Regardless of how much or how little adults drink, it is not safe for individuals under 21. Binge drinking and regular consumption of alcohol damages brain tissue and vital organs in children and teens. In addition to physical effects, it can become chemically and emotionally addicting.
Known commonly as booze, hard stuff, a cold one (beer) and other nicknames, alcohol can be easy to come by and easy to binge.
Each year, roughly 5,000 people under 21 die as a result of underage drinking (National Institute on Alcohol Abuse and Alcoholism).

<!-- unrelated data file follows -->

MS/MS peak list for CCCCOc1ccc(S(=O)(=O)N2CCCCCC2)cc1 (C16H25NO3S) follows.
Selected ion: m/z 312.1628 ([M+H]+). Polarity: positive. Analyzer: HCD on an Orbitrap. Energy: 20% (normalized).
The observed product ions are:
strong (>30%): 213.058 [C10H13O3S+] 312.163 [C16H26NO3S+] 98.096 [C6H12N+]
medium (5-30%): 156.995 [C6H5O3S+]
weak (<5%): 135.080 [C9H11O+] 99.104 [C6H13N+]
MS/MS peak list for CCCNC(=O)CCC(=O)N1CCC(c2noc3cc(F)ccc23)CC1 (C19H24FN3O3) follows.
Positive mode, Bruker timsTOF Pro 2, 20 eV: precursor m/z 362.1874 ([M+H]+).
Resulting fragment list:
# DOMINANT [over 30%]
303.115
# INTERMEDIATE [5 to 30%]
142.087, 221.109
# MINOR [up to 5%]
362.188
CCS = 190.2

Binge drinking is the most common and deadly pattern of excessive alcohol use in the United States.1,2,3 Binge drinking is defined as a pattern of drinking that brings a person’s blood alcohol concentration (BAC) to 0.08 g/dl or above.
The 2017 Youth Risk Behavior Survey7 found that among high school students, during the past 30 days:
Unlike adults, some teens do not develop obvious hangovers after drinking. Still, watch out for these signs of drinking:
Have a conversation with your teens about alcohol. When talking, remain calm and keep an open mind to create an honest dialogue. Refrain from harsh judgment, but aim to promote awareness of the following:
Data and statistics for this website are obtained from trusted sources like the CDC and the National Institute on Alcohol Abuse and Alcoholism. For more information, please contact us.